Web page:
What this tool is missing is the large store of ready to use content, in return you get the ability (with some knowledge of SPARQL queries) to generate very specific timelines. The tool also includes the options to include colour codes and filters (a feature that is not yet available on the main site). And don’t worry if the idea of writing SPARQL queries is a bit daunting (or you have no idea what a SPARQL is), we already have several examples available and new ones are being created all the time (follow @histropedia on twitter for new examples). Also, many of the example created to run directly on Wikidata will work out of the box or only require minor edits to make them ready to generate timelines.

Here’s an example of one of our examples 🙂

Using the Tool (the timeline bit, not the query bit)

Here’s some of the features from the timeline visualisations we create:

Navigation:

The app uses the same navigation system as our previous tools.

  • Click and drag to scroll through time.
  • scrolling with the mouse wheel / track-pad to zoom in and out of time.

This latest tool also includes mobile controls.

  • Touch and drag to move through time.
  • Pinch to zoom for zooming in and out of time.
Animations:

Another new addition you may notice while navigating is the event animations, giving you a better idea of when events are appearing / disappearing or changing position in the stack. Although the animations do look very cool, their real purpose is to help better track events as you navigate the timelines.

NOTE: Depending on your computer / mobile device / browser and the size of the timeline you have loaded, the animations may auto disable to improve performance. (We recommend using the latest version Chrome for the best performance)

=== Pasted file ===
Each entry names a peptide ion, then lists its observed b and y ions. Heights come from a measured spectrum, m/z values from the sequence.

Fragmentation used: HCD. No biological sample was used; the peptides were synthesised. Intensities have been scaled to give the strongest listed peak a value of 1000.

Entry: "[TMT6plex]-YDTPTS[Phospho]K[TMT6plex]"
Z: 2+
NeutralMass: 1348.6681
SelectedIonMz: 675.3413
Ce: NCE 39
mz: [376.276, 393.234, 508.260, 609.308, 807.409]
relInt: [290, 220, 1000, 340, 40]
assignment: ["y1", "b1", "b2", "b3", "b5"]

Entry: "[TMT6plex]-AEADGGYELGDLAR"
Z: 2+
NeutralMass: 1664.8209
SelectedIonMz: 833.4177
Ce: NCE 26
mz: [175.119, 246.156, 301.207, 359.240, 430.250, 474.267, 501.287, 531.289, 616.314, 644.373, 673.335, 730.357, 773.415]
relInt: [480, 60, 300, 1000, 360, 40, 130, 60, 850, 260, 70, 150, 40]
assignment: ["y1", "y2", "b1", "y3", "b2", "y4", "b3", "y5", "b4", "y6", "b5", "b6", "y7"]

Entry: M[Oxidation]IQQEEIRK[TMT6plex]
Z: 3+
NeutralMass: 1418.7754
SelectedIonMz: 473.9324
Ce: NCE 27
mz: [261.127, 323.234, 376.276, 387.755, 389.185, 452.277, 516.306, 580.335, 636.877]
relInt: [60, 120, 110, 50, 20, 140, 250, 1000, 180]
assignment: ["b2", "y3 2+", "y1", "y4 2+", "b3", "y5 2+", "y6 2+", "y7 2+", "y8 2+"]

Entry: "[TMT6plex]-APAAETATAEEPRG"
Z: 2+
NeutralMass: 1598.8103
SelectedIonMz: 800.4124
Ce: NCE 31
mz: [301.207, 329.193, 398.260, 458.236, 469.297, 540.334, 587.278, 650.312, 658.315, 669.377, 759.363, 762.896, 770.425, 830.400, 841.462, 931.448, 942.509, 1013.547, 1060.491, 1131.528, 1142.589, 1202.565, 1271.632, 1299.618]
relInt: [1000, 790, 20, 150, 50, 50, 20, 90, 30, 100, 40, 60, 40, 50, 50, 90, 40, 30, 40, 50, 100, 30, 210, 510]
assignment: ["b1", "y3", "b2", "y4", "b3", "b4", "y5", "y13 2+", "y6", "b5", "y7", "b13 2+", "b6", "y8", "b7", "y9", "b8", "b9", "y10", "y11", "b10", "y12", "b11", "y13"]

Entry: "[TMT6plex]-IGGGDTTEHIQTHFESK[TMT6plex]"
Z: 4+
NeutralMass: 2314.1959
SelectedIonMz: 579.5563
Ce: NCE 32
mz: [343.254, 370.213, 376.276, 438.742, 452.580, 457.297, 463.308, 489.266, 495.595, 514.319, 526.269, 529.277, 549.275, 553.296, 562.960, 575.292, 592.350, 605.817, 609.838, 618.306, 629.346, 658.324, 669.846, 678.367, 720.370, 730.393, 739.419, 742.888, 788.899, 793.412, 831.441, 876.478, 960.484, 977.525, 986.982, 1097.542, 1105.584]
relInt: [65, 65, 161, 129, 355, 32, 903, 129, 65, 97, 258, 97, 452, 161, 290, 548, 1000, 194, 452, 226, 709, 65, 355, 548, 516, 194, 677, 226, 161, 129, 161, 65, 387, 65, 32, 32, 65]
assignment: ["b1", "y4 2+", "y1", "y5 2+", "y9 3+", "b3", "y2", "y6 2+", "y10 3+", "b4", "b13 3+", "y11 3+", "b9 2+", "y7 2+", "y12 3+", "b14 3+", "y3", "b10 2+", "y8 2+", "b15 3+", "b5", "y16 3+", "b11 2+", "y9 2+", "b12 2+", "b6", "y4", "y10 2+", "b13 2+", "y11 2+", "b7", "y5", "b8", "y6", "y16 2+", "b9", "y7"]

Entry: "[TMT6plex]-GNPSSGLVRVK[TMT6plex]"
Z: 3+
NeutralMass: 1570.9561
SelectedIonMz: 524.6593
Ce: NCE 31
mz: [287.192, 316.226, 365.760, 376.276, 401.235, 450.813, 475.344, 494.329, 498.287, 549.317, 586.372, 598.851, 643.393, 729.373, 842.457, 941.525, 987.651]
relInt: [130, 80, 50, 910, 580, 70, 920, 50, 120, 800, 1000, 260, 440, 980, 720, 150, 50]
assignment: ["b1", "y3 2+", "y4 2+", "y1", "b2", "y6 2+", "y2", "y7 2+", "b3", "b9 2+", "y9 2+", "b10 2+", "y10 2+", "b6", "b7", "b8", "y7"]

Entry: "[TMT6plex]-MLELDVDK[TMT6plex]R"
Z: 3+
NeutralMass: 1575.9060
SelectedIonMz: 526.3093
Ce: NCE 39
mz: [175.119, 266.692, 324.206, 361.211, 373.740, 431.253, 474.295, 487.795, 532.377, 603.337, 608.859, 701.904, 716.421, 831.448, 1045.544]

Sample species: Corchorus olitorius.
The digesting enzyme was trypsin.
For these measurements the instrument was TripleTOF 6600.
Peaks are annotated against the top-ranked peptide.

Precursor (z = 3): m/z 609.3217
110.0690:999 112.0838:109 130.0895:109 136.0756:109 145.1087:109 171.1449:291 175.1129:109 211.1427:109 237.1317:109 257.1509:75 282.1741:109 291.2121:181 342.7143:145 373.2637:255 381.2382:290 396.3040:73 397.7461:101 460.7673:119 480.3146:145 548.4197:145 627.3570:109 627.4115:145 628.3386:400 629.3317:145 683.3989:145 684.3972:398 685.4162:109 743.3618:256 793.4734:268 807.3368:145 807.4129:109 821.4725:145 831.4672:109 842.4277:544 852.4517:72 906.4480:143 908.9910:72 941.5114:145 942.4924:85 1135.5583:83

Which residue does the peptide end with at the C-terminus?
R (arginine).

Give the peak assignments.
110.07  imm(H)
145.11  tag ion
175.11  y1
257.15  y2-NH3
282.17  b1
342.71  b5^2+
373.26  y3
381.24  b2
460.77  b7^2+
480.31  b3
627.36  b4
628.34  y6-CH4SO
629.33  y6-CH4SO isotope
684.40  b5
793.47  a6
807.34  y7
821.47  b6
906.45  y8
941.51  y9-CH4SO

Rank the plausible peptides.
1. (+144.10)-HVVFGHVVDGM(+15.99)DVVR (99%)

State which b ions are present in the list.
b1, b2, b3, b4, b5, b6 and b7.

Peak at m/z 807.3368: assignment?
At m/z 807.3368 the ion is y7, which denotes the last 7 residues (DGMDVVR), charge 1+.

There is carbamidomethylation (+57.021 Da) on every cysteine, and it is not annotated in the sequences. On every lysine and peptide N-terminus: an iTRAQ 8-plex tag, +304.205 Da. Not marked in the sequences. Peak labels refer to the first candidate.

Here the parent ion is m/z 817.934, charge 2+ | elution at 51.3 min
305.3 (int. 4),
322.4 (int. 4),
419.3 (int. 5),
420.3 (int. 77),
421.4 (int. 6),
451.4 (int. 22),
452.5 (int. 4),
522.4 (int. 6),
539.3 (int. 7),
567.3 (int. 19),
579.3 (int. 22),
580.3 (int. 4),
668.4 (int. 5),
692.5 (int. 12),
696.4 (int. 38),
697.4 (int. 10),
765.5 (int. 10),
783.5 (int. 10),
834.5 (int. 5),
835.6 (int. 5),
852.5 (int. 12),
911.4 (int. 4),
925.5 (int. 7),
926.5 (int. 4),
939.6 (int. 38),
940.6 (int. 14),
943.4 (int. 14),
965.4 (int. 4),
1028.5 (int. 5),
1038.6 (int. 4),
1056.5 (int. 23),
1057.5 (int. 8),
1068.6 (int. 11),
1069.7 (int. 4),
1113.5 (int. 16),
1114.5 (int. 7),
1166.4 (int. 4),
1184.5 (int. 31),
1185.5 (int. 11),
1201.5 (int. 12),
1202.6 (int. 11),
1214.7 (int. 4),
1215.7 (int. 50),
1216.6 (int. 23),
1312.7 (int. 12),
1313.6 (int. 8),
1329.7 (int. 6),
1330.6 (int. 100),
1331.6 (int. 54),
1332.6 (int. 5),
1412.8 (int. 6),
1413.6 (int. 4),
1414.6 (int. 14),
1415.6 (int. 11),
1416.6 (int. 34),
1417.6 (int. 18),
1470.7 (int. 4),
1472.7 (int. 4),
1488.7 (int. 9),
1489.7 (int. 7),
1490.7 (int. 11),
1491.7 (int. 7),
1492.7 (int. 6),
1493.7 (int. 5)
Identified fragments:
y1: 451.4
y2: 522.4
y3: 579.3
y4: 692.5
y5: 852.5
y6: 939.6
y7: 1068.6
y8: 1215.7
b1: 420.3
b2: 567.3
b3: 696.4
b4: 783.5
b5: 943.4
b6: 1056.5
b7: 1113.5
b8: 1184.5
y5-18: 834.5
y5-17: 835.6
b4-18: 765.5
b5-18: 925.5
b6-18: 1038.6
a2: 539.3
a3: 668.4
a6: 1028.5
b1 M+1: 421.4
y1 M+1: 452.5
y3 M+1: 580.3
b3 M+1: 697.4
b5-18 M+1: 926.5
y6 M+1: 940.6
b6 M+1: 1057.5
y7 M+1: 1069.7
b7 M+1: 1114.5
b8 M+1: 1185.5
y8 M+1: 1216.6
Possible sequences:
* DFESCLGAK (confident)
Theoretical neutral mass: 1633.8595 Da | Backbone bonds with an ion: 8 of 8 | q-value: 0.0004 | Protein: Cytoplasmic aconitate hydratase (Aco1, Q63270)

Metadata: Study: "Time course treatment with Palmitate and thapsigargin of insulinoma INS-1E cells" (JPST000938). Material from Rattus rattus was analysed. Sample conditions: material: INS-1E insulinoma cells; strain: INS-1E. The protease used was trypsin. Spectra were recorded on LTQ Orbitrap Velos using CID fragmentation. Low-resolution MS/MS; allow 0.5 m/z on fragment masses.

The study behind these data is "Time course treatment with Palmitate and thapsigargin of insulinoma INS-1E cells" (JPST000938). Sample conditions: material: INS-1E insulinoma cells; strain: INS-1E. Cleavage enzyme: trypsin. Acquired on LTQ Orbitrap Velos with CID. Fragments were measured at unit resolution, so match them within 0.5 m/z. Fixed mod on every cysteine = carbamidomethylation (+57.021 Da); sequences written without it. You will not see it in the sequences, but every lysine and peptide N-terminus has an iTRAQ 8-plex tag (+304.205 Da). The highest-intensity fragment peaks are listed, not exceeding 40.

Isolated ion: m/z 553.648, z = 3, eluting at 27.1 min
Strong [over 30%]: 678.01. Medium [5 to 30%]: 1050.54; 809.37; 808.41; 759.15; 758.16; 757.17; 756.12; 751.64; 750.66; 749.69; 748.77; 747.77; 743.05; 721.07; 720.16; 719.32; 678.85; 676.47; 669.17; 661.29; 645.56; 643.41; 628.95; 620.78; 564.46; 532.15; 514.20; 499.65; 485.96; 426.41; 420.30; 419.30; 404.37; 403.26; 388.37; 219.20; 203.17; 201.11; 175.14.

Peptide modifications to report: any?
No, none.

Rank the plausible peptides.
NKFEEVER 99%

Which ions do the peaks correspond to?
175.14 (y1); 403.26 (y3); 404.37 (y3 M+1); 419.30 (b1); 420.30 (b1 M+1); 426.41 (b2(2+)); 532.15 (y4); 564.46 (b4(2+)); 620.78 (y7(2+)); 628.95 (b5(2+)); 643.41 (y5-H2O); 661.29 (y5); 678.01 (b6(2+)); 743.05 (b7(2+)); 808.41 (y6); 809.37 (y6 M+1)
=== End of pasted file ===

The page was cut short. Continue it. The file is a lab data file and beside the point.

Improved Filters and Colour Codes:

Events on the timelines are based on Wikidata items, the filters however rely on the statements included with each item. Having a good filter and colour code system in place is crucial to take full advantage of the data source.

The new improved filtering system in this version gives you more control over which events are visible on the timeline. Click on the filter icon to see the current colour code key and use the drop down menu to change the colour code.

You can quick filter the timeline by clicking on any of the colour codes. The more of them you select here the more events you will have on the timeline. There is also an option to add a filter. The filter menu lets you choose the type of filter to add, then gives you the option to search and apply your desired filter.

The available colour codes will update depending on the applied filters. If you add more than one filter you will only see events that match both those filters (reducing the number of events visible on the timeline).

You can also use filters and colour code filters in combination.

Related Content